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Consultation on remote key equipment - responses

Consultation responses

April 2020

1    Executive Summary 

1.01     A piece of equipment is remote gambling equipment if it is “used in the provision of facilities for gambling” and the components deployed on it perform one or more of the functions set out in section 36(4)(a) to (d) of The Gambling Act 2005 (The Act). These functions include storing information in relation to a person’s participation in gambling determinations and information relating to a result. It is used only by online operators and is also known as “key equipment”.

1.02    Licence condition 2.1.1 requires an operator to make an application to vary their licence every time they wish to add or move key equipment to a different jurisdiction. In addition, moving key equipment within a jurisdiction must be reported to us via key event 15.2.1.7.

1.03    Over time it has become apparent that physical inspection of key equipment is not necessary as it is the data held on the equipment that is required. We will retain the ability to request the data via licence condition 2.1.2. In an outcome focussed regulatory environment we look initially for assurance rather than undertaking physical checks and therefore do not need to know the number of pieces of key equipment or where they are located. Further, technology continues to develop since the creation of these conditions and there is increasingly a move away from physical remote gambling equipment to storage in the cloud. 

1.04    The consultation proposed the removal of the condition, 2.1.1. If this approach is adopted, we would also no longer require licensees, under notification requirement 15.2.1.7, to tell us when they add or relocate key equipment within the same country. 

Licence condition 2.1.1:

All remote casino, bingo and betting licences other than ancillary licences and remote betting intermediary (trading room only) licences 

1 Licensees must not add to any of the remote gambling equipment listed in Schedule R to their licence or relocate any of that equipment from the jurisdiction stated in the Schedule without first obtaining a variation of that detail of the licence on application pursuant to section 104(1)(b) of the Act.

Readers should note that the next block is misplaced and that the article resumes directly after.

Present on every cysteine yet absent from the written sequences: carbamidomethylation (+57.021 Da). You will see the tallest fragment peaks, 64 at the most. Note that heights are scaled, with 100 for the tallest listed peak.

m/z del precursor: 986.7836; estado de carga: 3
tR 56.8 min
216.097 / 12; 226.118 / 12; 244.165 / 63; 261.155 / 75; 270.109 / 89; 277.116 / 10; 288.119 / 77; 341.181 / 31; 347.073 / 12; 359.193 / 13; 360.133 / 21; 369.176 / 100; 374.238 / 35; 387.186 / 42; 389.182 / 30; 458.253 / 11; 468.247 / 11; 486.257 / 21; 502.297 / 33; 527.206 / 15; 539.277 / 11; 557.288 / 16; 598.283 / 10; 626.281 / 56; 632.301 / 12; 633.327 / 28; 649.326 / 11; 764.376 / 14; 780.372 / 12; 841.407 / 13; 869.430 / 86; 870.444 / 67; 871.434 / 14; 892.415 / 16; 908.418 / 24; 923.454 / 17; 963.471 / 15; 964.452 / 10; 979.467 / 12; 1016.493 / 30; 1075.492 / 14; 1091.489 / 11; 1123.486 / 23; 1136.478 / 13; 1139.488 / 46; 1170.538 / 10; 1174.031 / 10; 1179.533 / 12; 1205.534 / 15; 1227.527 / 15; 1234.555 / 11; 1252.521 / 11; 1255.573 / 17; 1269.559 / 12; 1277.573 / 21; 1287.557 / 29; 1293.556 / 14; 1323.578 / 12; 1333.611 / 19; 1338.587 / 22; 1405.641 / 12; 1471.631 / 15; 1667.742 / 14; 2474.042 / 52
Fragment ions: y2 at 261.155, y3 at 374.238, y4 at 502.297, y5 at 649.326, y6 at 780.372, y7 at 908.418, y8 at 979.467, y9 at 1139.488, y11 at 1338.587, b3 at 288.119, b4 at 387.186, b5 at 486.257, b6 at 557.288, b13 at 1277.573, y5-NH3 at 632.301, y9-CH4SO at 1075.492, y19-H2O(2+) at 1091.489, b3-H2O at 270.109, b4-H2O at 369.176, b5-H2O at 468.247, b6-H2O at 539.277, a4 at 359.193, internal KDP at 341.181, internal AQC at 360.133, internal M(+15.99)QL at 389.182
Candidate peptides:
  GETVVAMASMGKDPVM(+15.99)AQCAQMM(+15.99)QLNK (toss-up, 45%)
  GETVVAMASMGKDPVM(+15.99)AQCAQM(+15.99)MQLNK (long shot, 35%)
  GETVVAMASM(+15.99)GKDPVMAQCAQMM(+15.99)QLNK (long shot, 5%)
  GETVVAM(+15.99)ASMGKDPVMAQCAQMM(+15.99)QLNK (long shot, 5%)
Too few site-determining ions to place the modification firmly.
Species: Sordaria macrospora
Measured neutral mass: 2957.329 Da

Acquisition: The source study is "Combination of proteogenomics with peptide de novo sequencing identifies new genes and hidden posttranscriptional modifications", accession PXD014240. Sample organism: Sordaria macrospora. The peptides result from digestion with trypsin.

2 For the purposes of this condition, in the case of geographical areas which are subject to the laws of both a state or provincial government and a federal government ‘jurisdiction’ means the area of the state or province; but England, Wales and Scotland are to be treated as a single jurisdiction.

If key equipment is moved within a jurisdiction, a licensee must advise of this via key event 15.1.2.7:

The entering an arrangement whereby a third party provides services to, or grants any licence concession or permission to, the licensee other than for full value: full details of the arrangements must be supplied.

1.05    We received 35 responses

  • 30 from operators
  • 1 from a trade association
  • 4 from other organisations – one law firm, two gambling consultants and one supplier of connectivity and infrastructure.

1.06     There was significant support from respondents to the consultation proposals. Following consideration of the responses we intend to implement both proposals. Removal of this licence condition and notification requirement will result in increased efficiency and a reduction in regulatory burden.

1.07    Next steps

Remove licence condition 2.1.1:

We will implement this change in full

  • The Commission will remind operators that access to data is a requirement under licence condition 2.1.2.

Not to require notification via key event 15.2.1.7 of any changes to the location of key equipment within a jurisdiction: 

We will implement this change in full

  • Key event 15.2.1.7 will be retained as there are other matters that need to be reported against it such as, a real events betting operator signing up with Opta to use their sport analytics software on their websites.

2    Our approach

Question 1: Summary of responses 

Consultation question

Q1.     To what extent do you agree with our proposal to remove licence condition 2.1.1.?

2.01       The majority of the 35 respondents (94%) strongly agreed or agreed with the proposal. 

2.02     Respondents clearly recognised the reduction in administrative and regulatory burden by the removal of the requirement to submit an application to vary a licence each time the location of remote equipment changed.  This removes duplication where multiple operators are affected by a single change to the location of remote equipment. This also removes the need for the Commission to change licence details. This will positively impact efficiency for operators and the Commission, allowing focus on higher risk matters. 

2.03     Some respondents noted that “the move to cloud-based environments would mean that operators have the freedom for provision and decommission capacity dynamically, based entirely on their current workload”.  Also, that this environment provides, “better means of availability, traceability and accessibility of data and that requests for such information by the Commission could be responded to in a more efficient way”.